What is the Fry Reading Graph used for?
This readability metric is used for calculating USA grade levels that are needed in order to understand a section of text. The formula is actually a “graph,” pictured below. You will see that syllables and sentences are features of the graph. The text gets plotted on the graph and then links up with the score that corresponds with it.
Edward Fry created the Fry Readability Graph
Edward Fry created it in 1968. He did a lot of research on readability and reading. In fact, he was the president of the National Reading Conference , becoming an international authority on people and how they read.
While teaching in Uganda, he developed the Fry Formula. Educators and librarians found this extremely useful when they wanted to calculate the reading age of readers. It works with other top-notch formulas such as the Flesch Reading Ease, the Dale-Chall, and the Spache Readability Formula.
Fortunately, it is simple to understand, so we will try and explain how it works here.
The Graph scores text by how long paragraphs are, how many sentences are in a paragraph, and what percentage are vocabulary words. The longer and more complex the text is, the lower the grade level score. If the paragraph has fewer complicated sentences and easier words, the paragraph will get a higher score.
Fry Readability Formula determines the grade level of the text
The Fry Readability Graph has features such as the x-axis and y-axis. The syllables per 100 words are on the x-axis and the sentences per 100 words are shown on the y-axis. Read about the Fry Graph made easy here to understand it more.
How is the graph calculated?
Fry originally calculated his graph like this:
- He said you should take a book and then select three 100-word passages. Take these passages from the beginning, the middle, and the end of the book. Don’t count any proper nouns.
- Count how many sentences there are in each of the three passages. Calculate the average of the three numbers you get. You will get the average sentence length (ASL).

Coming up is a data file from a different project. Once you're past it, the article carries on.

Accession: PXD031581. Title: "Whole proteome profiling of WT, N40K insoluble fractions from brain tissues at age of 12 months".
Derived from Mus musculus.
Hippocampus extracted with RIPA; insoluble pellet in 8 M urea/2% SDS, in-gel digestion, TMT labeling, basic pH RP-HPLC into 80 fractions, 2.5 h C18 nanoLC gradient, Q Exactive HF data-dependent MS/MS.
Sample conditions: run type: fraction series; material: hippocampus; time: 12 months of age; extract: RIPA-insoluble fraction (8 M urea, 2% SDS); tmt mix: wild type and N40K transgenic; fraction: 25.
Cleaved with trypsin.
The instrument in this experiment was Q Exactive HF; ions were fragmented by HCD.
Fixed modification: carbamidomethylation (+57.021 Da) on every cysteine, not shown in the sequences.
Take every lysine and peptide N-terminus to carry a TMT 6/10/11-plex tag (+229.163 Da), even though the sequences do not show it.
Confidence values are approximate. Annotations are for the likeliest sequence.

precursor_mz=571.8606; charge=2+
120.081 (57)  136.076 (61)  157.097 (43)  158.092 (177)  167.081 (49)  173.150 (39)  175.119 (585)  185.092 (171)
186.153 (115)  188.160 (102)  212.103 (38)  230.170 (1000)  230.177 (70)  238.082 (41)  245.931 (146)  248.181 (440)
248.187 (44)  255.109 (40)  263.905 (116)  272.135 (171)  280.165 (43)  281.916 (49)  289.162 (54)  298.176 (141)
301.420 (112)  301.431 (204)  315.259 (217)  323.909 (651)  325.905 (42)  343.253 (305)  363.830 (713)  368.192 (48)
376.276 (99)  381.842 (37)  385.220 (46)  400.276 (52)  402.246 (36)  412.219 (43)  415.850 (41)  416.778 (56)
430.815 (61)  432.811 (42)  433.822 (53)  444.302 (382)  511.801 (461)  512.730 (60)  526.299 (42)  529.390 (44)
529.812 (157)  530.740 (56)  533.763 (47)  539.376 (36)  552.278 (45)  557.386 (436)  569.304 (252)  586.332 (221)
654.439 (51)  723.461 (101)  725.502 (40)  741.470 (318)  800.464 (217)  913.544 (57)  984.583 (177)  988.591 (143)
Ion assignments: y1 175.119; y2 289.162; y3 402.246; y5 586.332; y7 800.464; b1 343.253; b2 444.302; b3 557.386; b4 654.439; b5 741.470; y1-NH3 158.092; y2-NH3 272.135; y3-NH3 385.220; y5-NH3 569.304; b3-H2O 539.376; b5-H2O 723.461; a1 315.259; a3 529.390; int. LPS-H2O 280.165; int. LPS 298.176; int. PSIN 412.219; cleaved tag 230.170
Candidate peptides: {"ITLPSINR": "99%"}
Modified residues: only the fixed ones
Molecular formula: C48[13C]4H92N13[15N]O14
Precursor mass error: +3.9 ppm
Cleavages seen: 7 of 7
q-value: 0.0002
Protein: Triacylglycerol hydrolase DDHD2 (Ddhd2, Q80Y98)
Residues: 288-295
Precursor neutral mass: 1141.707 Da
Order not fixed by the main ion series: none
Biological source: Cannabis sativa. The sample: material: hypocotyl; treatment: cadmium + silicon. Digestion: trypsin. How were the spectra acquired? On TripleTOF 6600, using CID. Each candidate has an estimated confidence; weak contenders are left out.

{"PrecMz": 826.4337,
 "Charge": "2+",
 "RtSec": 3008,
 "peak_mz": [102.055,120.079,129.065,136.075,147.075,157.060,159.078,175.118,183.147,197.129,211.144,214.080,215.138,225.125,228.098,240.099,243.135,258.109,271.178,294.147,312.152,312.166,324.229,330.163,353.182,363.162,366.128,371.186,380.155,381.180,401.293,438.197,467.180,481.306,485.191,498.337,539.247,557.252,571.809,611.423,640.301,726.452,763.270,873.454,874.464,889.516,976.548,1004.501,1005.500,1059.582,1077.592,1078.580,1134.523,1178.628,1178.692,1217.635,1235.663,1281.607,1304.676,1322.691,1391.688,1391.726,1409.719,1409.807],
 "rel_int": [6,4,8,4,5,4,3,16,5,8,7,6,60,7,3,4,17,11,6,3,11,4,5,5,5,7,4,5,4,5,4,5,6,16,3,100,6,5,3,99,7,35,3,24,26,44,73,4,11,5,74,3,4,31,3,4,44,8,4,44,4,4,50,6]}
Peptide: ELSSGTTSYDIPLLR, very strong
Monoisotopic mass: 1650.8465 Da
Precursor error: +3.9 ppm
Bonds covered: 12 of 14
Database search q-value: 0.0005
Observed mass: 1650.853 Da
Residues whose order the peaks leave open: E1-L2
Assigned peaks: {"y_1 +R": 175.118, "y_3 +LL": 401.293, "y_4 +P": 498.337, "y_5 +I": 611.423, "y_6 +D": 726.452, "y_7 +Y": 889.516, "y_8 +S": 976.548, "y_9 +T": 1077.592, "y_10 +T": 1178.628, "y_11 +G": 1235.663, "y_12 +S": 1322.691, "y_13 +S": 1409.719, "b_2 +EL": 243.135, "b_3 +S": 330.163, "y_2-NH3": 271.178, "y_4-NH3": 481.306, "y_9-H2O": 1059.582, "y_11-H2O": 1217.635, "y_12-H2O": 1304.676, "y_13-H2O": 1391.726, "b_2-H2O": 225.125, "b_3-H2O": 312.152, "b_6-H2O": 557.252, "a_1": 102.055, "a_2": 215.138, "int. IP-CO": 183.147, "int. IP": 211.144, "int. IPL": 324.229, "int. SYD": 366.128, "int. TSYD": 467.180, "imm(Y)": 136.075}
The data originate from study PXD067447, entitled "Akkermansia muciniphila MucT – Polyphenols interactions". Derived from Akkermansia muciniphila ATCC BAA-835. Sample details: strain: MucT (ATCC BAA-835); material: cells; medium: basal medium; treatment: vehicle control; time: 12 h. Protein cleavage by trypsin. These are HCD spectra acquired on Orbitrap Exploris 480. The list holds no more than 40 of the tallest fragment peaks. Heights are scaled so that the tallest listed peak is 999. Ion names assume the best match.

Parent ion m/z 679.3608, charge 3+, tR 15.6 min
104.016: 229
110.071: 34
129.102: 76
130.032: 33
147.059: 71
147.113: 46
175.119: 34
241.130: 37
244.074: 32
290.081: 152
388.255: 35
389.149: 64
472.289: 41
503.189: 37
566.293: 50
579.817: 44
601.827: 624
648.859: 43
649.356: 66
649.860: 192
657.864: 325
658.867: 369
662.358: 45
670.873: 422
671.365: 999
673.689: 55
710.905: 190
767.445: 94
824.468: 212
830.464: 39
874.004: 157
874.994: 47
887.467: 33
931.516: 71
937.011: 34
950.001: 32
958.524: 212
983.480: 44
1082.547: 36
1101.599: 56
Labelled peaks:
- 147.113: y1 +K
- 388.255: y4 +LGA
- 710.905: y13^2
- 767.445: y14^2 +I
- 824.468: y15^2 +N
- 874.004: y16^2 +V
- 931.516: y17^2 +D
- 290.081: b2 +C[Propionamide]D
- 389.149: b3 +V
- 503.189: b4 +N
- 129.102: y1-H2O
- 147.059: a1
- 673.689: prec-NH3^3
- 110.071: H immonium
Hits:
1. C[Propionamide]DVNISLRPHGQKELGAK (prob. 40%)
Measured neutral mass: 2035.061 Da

- Next, count the number of syllables in each of the 100-word passages. This will give you the average number of syllables per word (ASW).
- Then plot the results on the graph. The result from the two intersecting lines will represent the reading grade level of the text.
As an example: If you had text that had a 4.2 ASL and 140 ASW, the result from the graph would fall into the level of readability range of US grade level 9.
The Fry Readability Graph is a very handy tool
It helps people like teachers or speech-language pathologists determine at which grade reading level a text is. It reliably predicts grade levels with a certain degree of accuracy. The most reliable way, though, to measure text level is for the student to read the text and for the educator or clinician to note the level of difficulty.
What is the Fry Formula useful for?
It was Fry himself who pointed out all the uses for his formula. It can be used in businesses, technical manuals, regulatory purposes, healthcare, law, and the military. It's proved particularly helpful in education due to its wide range of grading which makes it useful for elementary levels right up to college-level texts.
There are studies that show that patients who don’t understand the long sentences and high jargon of healthcare literature are less likely to follow the instructions and might then not even fully understand their illness. Clear readability of documents can help with healthcare literacy.
The importance of readability has been shown in court cases, such as ones involving insurance policies. The claimant might not get the payout they are entitled to because of an insurance policy's wording. Insurance companies have been requested to take ‘prompt action’ to improve the readability of their documents, which can produce a different outcome in court cases.
Readability has also been discussed in cases where important texts are used such as in government documentation, private contracts, and warranties.
The Fry Formula can help you
Even though it is used mainly for educational purposes, the Fry Formula can tell you what grade level an audience for a text understands it at. The Fry Formula will help you ensure that your own writing is clear, readable, and concise.
Readability is important, there is no doubt about that . Good readability will determine how long it takes to read a book and learn from it, which is why most reading material gives you a ‘Content’ page at the beginning so you can see what the book is going to be about. And fortunately, the Fry Readability Graph will be able to provide you with a guideline for reading a book before you decide to do so.